So in the first chapter of Dr. Chapin's recast of Wayland's "Political Economy" we find it stated, as the third of the fundamental principles of the science, that "the exertion of labor establishes a right of property in the fruits of labor, and the idea of exclusive possession is a necessary consequence." And Mark Hopkins, in his "Law of Love" (chapter iii), says that "with no right to the product of his labor, no man would make a tool or a garment, or build a shelter, or raise a crop. There could be no industry and no progress."

Now we must accept or reject the theory supported by this formidable and indefinitely extensible array of authority, because it does or does not conform to the facts; not because it leads to the conclusion that property ought to keep even pace with production in its development toward communism; not because it justifies some in opposing property m land on the ground that land is not a product of labor; not because it leads Prof. Perry and his school into confusion in their effort to prove that property in land is right because the value of land is the product of the labor of its owner. If production confers on the producer the divine or otherwise particularly sacred right of property in the product, I propose to accept the truth as soon as convinced of it, whatever agreeable or disagreeable conclusions it may lead to. I do not know that there is any absolute and infallible criterion of truth or reality. Perhaps "persistence in consciousness" may be one. But, at any rate, I have lived long enough to know that "agreeableness" is not."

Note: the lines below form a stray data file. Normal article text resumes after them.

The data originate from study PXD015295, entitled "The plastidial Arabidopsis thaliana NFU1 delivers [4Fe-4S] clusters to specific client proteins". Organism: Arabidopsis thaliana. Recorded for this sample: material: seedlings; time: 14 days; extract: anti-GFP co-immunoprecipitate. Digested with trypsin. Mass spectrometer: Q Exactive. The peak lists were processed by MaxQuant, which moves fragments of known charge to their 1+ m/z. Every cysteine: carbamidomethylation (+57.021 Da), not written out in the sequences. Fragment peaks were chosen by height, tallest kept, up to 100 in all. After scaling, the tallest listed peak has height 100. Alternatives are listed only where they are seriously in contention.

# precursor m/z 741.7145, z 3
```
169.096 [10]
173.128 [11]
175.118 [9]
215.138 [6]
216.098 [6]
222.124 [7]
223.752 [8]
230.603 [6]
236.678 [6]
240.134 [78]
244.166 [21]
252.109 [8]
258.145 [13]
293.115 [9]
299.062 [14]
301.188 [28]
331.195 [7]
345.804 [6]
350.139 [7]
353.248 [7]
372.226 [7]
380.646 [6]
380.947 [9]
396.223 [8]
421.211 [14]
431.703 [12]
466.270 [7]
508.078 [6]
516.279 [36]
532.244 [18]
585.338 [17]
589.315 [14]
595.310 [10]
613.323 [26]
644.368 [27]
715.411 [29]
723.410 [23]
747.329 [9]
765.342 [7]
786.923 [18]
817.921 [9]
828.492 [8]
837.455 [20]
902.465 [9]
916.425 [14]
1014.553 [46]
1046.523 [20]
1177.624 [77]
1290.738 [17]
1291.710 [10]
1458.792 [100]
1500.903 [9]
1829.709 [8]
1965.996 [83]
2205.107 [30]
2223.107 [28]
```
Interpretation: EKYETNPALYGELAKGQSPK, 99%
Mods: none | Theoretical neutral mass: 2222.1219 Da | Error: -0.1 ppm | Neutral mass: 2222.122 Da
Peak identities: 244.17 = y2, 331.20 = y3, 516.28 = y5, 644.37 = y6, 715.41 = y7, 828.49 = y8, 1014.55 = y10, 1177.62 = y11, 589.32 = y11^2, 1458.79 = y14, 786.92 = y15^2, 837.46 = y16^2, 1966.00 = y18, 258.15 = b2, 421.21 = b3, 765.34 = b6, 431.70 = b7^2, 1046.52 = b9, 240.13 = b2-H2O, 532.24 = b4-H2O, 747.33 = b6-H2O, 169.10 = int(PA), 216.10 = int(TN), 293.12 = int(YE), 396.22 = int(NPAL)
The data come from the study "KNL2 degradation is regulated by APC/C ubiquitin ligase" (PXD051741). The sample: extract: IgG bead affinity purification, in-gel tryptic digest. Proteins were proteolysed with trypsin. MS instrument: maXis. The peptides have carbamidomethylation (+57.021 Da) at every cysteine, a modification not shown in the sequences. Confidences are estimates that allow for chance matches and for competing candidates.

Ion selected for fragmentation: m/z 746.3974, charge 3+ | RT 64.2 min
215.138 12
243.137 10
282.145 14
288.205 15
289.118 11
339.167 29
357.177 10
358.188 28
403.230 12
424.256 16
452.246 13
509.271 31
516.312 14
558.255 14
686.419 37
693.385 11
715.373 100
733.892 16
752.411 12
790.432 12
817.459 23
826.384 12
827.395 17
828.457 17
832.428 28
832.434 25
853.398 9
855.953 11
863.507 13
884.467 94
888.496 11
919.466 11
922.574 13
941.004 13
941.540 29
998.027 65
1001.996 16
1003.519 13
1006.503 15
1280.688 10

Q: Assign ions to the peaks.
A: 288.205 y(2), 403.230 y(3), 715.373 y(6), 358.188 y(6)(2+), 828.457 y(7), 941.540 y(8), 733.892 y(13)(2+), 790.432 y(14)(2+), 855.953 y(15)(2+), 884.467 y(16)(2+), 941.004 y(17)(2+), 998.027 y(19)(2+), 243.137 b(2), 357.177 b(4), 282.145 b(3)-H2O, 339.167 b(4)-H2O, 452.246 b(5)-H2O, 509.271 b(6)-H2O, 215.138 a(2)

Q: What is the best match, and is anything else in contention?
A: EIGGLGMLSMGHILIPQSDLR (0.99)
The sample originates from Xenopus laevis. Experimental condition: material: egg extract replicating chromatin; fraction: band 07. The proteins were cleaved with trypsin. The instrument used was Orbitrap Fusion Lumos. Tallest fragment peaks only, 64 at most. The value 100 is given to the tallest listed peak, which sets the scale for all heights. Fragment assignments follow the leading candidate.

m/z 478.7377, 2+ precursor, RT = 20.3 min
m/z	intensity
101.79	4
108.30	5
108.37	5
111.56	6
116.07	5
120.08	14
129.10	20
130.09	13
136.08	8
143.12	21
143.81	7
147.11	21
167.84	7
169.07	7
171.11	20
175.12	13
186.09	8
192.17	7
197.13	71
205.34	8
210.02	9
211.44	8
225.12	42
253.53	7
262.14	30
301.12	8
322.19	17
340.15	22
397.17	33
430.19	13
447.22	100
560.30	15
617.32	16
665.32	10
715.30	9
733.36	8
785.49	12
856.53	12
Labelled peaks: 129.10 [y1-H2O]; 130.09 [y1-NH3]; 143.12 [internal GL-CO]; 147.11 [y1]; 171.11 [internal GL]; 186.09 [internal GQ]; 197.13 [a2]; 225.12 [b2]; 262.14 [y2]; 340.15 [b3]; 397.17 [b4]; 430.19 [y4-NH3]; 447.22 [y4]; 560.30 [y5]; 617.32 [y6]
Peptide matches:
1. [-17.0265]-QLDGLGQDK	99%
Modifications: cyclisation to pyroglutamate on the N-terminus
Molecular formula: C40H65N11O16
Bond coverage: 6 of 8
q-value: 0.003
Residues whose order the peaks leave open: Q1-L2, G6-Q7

The fact known to everybody is that the vast army of those who work for wages or salaries do not acquire the slightest proprietary interest in the particular things with which they "mix their labor." Neither do the transportation companies nor the draymen of the streets. It may be said, in defense of the theory, that their interest is bought off in advance, or that, having sold their labor, it is no longer theirs, but does, in fact, belong to the owner of the product.

But this is not the statement of the economists and philosophers we have quoted, and would slur over the laws by which the rate of pay for salaried services is governed. It is much less confusing and more rational to look at the matter as the great majority of people look at it—as all look at it, in fact, until they are influenced by the labor agitators, who base their arguments on the unguarded utterances of the great thinkers quoted above.